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I would be starting college in the fall at Boston University Center of Digital Imaging Arts the total for my 2 years would be $25,800, I got a $2,000 scholarship but of course it's not enough, they have alternative loan options like Sallie Mae, PNC Bank and Wells Fargo but I dont know what to do because I know nothing about loans nor my family has ever gotten a student loan. Should I get a loan? What are the pro's & con's? Like all schools, the counselor barely explain these loan options Please help? And no the school does not do FAFSA. Should I just go to community college?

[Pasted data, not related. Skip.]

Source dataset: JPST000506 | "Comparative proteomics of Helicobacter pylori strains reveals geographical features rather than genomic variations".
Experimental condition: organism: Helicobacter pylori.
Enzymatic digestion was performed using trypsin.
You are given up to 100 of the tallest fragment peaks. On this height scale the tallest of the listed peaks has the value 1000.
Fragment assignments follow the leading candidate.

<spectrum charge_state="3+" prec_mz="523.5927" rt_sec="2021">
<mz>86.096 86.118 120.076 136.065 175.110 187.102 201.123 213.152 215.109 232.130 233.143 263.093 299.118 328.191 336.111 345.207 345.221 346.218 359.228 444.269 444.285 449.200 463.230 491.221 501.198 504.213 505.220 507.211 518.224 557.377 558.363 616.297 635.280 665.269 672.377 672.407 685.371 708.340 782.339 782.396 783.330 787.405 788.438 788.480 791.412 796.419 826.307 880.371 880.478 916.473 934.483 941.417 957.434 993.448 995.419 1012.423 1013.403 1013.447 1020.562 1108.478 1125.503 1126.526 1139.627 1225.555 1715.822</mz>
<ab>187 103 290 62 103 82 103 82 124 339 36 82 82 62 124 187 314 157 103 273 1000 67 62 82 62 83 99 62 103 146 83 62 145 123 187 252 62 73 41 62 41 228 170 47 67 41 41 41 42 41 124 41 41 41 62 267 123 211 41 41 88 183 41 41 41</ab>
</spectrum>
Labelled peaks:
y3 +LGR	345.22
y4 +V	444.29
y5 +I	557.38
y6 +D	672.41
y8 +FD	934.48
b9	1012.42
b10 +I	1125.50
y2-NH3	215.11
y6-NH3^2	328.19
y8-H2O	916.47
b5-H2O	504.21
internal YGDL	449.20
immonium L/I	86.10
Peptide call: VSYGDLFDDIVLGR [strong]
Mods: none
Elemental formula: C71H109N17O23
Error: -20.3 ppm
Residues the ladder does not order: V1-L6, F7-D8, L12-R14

1.) Go to the FAFSA website: You will first have to apply for a PIN. That will take a day or two to process. Once you receive your PIN in your e-mail, go back to the website and complete your application. Beware of imitation websites that promise to help you fill out your application in exchange for a fee. FAFSA applications are FREE, and you cannot get more aid just because you are using a pay site to submit your documentation. In order for you to fill out your application, you will need the following documentation in hand: a. Your 2010 tax return. (You will file with your parents’ if you are under 24) b. The codes of the schools you want to attend. (If you don’t know these yet, don’t worry, you can always send your SAR report to other schools later) NOTE: After you file your FAFSA application, you will receive a determination via e-mail (This usually takes 1 week). This determination will list your estimated family contribution (EFC). That is the amount that you and your family are expected to contribute to your education every year. If it is zero, or near zero, then you will qualify for the maximum of Stafford loans. You will likely also receive a Pell Grant, and you may become eligible for other grants like the First Generation Grant, Rosewood Grant, etc. 2.) Fill out as many scholarship applications as you can. You can find lists of available scholarships on websites like Fastweb.com, Scholarships.com, FinAid,org, etc. Be careful, because these may sometimes simply be phishing scams to allow companies to target you for direct marketing by for profit colleges. It is unlikely that you receive scholarships via these websites, but it is worth a look, just in case you find a scholarship that is particularly well suited to your needs. 3.) Apply for internships, work studies, fellowships, and other financial aid programs that require you to work for your aid. These will help you fund your education, but more importantly, will help you get to know potential employers. If you build a strong relationship with these people now, then you are more likely to get a job once you graduate. You will also have work experience on your transcript, and can expect glowing letters of recommendation from your supervisors. Apply for these through your school’s financial aid or employment office. 4.) If you or your family receive food stamps, WIC checks, housing assistance or other forms of public aid, then you qualify for the WIA program. This program helps you find the funds necessary to pay for your first two years of college, or for an AA / North Dakota degree or certificate in a field of study. It is designed to help re-educate people and give them an opportunity to enter a new career field. These programs are competitive and issued on a first come first served basis. You need to contact your food stamp office immediately to find out about this program. Don’t waste time applying. The worse that can happen is that they run out of funds. 5.) Apply for private loans. Private loans are your last options when you cannot find enough subsidized and free aid to pay for everything. For the most part, private loans like the Sally Mae loans have somewhat higher interest rates. You are often also required to make small monthly payments on these loans. Your parents will be expected to co-sign on these loans. You will be expected to repay these loans on a monthly basis once you graduate. The repayment agreement will depend on the type of loan you have taken out. They may have a 15 year repayment schedule, or a 30 year schedule, or some abnormal amount. It all depends on your lender. 6.) If you need to decide if all of this debt is worth it, just try to figure out how likely you are to find a job in your field, and how likely it will be that you can afford to repay your loans on the salary give to you. Hope this helps.